CABI has participated in the 61st IACO 2021 Annual Meeting in Kigali, Rwanda, aimed at showcasing the important role coffee plays in the socio-economic development of 25 African coffee producing nations spanning the continent.
Dr Morris Akiri, Senior Regional Director, CABI Africa, moderated a high-level panel discussion drawing upon the overarching theme of the 9th African Coffee Symposium ‘Strengthening the coffee value chain for sustainable development of the economy and improved living incomes of African producers.’
The panel – which focused on discussing ways to improve value-addition and promote the domestic consumption of African coffee – included Ms Raissa Ikuzwe, CEO and founder, INO Coffee Series, Dr Frederick Kawuma, African Coffee Ambassador from Uganda, Mr Amir Hamza, Chairman and CEO of Amir Hamza Limited, Tanzania and Mr Marcus R.G Brandalise, CEO, BrazAfric Enterprises Limited.
The panellists emphasised the need for enhanced domestic consumer awareness and the development of a coffee consumption culture across the continent. This would be hinged on the collaborative efforts of all stakeholders in the entire coffee value chain.
By setting up the right policy frameworks and financial structures, governments can make it easier for small and large businesses in the sector to thrive. Lowering production costs and giving incentives for value addition locally could give better returns with a ripple down effect to the millions of coffee farmers in the continent, consequently improving their livelihoods.
Trade agreements like African Continental Free Trade Area can help increase trade between coffee producing and coffee consuming countries across Africa.
Continuous innovation and technology will be critical, especially where consumers prefer high quality coffee products and place value on their consumption experience as seen in millennial consumers who prefer trendy, convenient and valuable experiences.
The event served as a platform for member states and relevant delegates to voice their concerns on the many issues threatening the coffee sector. The meeting also provided the Rwanda Coffee Industry with a unique opportunity to not only market its coffee but discuss and find different solutions to the important issues that coffee producers in Africa face.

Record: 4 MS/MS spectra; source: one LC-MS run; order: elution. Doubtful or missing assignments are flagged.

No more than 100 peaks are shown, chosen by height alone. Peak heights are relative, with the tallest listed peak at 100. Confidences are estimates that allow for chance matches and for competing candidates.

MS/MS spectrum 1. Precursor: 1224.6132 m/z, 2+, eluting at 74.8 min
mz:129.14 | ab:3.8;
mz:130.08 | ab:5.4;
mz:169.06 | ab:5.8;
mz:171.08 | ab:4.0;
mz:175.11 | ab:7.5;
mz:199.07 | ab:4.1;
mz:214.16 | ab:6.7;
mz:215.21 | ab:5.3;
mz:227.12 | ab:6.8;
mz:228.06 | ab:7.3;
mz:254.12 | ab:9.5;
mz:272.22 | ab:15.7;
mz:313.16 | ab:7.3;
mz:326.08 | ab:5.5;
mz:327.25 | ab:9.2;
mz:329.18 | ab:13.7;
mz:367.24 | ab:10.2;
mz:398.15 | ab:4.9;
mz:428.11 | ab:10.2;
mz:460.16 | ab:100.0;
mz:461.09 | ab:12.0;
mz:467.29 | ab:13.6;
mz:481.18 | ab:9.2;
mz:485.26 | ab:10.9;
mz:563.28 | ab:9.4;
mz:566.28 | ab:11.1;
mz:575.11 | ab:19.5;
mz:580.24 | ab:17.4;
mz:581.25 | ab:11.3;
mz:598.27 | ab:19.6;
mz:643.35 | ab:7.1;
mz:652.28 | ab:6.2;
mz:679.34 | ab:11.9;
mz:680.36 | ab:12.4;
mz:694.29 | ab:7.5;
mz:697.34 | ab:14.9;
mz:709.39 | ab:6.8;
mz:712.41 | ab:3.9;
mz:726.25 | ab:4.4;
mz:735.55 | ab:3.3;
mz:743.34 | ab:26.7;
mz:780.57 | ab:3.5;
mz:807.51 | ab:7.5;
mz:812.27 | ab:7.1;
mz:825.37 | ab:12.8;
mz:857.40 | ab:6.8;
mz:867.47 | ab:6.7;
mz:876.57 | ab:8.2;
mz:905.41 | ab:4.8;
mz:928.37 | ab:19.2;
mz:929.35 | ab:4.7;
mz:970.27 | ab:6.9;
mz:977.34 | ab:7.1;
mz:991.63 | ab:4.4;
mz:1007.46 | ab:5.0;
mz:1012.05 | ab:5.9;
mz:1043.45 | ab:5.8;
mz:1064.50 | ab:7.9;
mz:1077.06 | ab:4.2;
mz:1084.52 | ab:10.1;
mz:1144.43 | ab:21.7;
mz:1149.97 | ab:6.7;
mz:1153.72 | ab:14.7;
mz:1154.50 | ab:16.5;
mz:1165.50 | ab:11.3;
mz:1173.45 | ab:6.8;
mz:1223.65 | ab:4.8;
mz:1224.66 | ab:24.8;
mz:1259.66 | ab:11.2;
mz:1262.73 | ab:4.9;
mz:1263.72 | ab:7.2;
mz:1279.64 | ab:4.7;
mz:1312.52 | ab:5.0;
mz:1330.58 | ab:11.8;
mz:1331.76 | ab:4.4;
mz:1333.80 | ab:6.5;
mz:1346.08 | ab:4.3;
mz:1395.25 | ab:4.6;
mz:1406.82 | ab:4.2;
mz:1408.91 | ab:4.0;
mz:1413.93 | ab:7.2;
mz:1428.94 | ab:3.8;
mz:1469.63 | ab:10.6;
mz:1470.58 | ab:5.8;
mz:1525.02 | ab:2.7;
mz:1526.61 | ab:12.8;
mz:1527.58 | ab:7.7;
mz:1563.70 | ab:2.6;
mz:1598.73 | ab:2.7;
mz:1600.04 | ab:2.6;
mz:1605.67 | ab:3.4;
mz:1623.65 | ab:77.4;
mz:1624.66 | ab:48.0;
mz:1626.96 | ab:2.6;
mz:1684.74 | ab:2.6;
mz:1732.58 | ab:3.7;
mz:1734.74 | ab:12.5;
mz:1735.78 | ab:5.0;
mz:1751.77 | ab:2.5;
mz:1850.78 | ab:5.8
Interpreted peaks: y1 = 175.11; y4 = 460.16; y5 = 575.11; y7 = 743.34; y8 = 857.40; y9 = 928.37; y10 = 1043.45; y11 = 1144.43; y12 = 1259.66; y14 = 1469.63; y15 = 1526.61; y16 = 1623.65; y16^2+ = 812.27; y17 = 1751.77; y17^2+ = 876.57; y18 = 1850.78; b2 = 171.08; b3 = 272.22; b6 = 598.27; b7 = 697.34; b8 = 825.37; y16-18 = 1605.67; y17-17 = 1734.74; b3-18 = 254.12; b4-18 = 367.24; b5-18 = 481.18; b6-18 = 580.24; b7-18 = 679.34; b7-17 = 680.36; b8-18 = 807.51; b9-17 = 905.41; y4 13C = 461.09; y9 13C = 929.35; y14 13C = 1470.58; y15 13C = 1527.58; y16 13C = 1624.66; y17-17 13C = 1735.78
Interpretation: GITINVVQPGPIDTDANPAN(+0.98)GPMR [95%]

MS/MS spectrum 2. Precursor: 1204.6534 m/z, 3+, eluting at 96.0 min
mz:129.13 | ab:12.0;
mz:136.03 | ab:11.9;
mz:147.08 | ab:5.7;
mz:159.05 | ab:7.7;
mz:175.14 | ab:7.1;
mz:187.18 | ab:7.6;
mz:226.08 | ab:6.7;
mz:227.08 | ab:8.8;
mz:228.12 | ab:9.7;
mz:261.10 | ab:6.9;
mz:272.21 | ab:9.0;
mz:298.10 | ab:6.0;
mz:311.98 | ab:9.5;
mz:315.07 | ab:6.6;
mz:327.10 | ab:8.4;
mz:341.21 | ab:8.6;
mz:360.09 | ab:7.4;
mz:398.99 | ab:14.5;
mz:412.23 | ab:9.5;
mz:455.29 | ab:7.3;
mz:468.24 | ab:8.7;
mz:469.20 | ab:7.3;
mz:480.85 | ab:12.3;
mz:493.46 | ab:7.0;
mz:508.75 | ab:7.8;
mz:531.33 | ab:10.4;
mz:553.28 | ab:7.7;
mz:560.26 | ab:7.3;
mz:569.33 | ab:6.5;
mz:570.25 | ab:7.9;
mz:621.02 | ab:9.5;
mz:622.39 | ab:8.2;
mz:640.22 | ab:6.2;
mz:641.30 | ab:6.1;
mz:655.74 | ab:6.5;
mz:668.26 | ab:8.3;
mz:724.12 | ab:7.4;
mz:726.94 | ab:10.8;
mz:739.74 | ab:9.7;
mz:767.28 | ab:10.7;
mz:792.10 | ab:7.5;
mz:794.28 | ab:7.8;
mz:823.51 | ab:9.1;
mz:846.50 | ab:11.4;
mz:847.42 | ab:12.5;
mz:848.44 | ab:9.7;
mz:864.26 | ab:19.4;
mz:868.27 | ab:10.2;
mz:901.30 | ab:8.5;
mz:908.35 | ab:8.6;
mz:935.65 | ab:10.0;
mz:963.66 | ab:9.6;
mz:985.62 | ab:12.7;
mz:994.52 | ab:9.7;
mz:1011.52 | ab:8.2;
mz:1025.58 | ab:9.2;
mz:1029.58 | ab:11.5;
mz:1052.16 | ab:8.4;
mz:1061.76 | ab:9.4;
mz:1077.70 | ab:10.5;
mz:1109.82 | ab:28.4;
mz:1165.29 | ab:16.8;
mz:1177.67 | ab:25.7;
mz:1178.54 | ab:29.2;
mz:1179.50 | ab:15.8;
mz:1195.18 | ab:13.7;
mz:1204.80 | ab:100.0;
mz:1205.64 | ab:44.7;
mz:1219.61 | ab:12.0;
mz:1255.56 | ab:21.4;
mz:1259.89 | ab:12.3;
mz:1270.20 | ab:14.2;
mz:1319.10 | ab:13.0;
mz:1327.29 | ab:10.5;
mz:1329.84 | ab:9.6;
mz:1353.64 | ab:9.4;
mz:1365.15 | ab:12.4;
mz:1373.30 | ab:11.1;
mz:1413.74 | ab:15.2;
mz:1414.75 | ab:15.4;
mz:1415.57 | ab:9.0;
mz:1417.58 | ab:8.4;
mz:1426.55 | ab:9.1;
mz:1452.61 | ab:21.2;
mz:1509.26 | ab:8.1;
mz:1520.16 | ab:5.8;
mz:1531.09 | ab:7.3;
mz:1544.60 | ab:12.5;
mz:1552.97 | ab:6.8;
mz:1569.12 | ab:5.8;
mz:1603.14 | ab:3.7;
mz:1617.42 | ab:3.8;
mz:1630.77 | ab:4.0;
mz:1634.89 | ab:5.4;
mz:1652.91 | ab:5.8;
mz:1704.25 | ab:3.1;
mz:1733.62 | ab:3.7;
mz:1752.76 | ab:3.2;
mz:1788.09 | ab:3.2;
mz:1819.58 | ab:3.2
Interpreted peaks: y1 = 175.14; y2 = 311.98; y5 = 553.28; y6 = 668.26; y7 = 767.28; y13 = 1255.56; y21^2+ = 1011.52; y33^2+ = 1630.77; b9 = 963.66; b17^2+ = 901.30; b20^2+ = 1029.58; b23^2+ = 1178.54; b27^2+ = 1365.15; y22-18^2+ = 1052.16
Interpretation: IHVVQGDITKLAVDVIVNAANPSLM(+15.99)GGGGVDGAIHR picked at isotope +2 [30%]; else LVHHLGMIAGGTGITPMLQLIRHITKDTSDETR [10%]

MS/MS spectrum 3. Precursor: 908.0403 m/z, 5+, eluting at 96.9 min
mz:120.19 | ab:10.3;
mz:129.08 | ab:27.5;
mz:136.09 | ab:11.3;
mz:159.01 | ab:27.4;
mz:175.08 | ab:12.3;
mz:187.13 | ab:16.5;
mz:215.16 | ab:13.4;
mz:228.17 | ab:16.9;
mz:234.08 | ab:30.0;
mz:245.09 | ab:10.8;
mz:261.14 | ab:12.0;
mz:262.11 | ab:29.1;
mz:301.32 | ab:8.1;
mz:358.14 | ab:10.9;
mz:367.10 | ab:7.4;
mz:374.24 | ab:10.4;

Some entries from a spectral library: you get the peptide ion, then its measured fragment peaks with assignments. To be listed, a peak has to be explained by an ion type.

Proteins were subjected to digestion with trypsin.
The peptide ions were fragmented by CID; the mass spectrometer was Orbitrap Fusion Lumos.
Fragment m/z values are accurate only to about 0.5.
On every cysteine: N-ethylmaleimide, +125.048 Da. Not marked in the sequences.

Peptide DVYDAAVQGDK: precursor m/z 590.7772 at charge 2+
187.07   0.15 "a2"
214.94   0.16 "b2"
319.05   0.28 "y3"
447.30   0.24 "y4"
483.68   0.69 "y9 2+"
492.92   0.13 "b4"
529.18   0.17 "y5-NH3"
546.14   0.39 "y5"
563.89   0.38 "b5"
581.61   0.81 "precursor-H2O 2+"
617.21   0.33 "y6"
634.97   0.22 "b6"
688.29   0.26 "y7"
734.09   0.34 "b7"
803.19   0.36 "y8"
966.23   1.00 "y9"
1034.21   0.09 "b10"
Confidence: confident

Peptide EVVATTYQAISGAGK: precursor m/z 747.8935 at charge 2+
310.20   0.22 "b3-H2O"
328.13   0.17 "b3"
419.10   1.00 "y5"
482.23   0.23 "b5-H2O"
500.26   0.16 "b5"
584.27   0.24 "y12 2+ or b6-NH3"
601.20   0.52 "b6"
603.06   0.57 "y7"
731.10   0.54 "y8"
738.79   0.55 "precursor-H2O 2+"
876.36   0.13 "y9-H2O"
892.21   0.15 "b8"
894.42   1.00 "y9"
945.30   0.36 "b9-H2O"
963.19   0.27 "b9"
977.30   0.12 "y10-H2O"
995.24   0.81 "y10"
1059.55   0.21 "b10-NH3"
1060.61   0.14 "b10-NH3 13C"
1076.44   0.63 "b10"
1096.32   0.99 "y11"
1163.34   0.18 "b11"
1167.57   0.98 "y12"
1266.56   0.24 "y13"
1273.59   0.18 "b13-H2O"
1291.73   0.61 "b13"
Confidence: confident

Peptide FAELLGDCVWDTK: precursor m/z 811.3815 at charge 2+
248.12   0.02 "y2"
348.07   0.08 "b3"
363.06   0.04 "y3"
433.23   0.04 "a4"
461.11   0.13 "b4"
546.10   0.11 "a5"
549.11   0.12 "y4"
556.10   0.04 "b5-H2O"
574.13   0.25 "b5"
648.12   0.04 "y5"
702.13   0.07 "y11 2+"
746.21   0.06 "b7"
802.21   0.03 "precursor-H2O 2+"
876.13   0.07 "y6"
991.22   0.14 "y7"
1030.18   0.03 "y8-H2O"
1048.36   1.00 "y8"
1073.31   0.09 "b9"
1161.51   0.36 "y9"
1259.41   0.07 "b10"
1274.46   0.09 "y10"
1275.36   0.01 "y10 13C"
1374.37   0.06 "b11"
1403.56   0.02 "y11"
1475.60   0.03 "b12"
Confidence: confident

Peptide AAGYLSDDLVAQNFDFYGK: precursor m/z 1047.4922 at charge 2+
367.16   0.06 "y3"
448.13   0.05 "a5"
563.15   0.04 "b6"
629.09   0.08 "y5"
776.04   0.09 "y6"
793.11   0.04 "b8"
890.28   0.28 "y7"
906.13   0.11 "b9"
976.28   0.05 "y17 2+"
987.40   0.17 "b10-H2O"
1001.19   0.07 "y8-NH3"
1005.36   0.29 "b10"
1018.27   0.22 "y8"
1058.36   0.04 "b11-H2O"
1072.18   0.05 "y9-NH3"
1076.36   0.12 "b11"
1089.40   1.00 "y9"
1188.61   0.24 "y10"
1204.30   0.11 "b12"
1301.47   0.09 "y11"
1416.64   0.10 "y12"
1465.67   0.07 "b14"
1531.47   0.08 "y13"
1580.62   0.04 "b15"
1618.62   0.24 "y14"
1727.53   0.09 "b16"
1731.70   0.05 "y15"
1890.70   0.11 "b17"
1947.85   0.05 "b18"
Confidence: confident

The continent currently has approximately 12 million coffee farming households directly involved in coffee production -one of the highest globally. According to the International Coffee Organization (ICO), Ethiopia and Uganda produced 13.1 million coffee bags representing about 69.8% of the total production for the year 2020 to 2021. But even with these successes, the sector still faces some challenges.
For instance, back in September 2020, the issue of COVID-19 and the impact on Africa’s coffee sector was brought to the fore when the Inter African Coffee Organisation (IACO) joined forces with ICO and CABI, to design an emergency intervention programme to alleviate the impact of the pandemic.
The initiative, estimated to cost Euro 12 million, aims to alleviate market disruptions, food, nutrition and income security challenges facing millions of smallholder coffee farmers across 11 countries for an initial three-year period.
Other challenges highlighted in the event included weak farmer cooperatives that could not handle credit and inputs efficiently. This included limited access to credit and inputs such as extension services. Some of the proposed solutions included the call for stronger farmer organisations that could facilitate access to credit, inputs and extension services to coffee farmers.
The government on the other hand could provide technical and management support and collateral for commercial bank loans through facilities like credit guarantee funds.
Among the speakers at the 61st IACO 2021 Annual Meeting were His Excellency Hailemariam Dessalen, Former Prime Minister of Ethiopia, Her Excellency Ambassador Josefa Leonel Correia Sacko, a leading African agronomist and Commissioner for Agriculture, Rural Development, Blue Economy and Sustainable Environment of the African Union Commission and economist Nicholas Mudingwe.
Main image: Dr Morris Akiri – centre moderates the panel discussion (Credit: Ministry of Agriculture and Animal Resources – MINAGRI).
Relevant news story
See also the news story ‘Building the post COVID-19 resilience for Africa’s coffee sector.’